Trapped butterflies in a room that lifts spirits, unusually effective for an airport lounge.
They shudder open and shut, blue tracts glistening across their wings like tundra, desert yellow and grey, tempted by pineapple rings and carefully curated flowers.
We sweat heavily under bags and coats.
Looking up, one particular tree has lazy droves hanging from the leaves, inky and still, beautiful bats in a closed room.
I get distracted by an artificial pool, part of an artificial waterfall. Ripples draw you in regardless of how they're made. It makes me think of all the distant lakes I've sat by, steaming and homesick, and how I miss those feelings.
Writing an advice piece on how to prevent fungi from sprouting through your lawn, I learned that the appearance of fairy rings, often signalled by concentric gatherings of toadstools, can be driven by decaying organic matter under the soil's surface - a severed trunk, a submerged coil of root - feeding the blossoming shrooms.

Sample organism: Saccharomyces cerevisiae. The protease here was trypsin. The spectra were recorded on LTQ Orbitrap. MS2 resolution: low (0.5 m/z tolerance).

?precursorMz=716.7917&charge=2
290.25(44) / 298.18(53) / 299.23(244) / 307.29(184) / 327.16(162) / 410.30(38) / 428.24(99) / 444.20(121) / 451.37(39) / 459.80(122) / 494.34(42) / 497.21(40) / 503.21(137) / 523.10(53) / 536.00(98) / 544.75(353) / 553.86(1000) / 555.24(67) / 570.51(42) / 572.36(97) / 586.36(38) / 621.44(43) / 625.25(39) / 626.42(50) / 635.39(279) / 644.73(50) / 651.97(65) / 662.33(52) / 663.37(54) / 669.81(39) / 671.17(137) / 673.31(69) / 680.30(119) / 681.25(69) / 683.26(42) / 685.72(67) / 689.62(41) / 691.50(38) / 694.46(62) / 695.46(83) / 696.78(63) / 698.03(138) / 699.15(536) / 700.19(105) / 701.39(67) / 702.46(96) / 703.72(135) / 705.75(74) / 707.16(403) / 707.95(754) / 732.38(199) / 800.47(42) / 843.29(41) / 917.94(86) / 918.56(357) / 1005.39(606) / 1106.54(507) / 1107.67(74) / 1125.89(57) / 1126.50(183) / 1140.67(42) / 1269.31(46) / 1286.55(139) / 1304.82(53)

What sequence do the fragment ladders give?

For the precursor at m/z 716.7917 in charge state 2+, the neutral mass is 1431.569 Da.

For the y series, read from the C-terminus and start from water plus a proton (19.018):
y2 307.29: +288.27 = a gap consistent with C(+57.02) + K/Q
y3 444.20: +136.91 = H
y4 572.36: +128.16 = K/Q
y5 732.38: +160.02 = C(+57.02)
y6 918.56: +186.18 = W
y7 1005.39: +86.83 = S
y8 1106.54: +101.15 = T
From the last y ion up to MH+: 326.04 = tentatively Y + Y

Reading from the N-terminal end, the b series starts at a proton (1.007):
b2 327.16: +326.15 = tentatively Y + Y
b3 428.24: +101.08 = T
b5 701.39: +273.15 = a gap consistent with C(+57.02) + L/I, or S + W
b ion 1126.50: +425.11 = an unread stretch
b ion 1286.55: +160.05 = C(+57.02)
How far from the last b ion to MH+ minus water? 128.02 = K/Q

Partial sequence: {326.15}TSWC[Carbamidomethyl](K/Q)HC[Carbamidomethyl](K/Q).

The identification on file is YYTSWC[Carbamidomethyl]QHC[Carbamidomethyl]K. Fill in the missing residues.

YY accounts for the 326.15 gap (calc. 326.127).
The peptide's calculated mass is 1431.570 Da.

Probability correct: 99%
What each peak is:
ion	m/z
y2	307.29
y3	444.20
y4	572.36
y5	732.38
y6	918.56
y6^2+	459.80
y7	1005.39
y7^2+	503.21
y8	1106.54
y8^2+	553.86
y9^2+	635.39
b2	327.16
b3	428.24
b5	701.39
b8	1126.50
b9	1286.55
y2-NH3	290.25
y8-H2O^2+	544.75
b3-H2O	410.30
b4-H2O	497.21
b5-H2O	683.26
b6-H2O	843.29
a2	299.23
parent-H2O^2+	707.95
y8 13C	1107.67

The protection offered by fairy rings - metaphor for the imagination keeping the wild forests of the world at bay?
On the ribbed ceiling of our enclosure, dead husks of bygone butterflies were stuck, gently shaking in the controlled airflow of the room.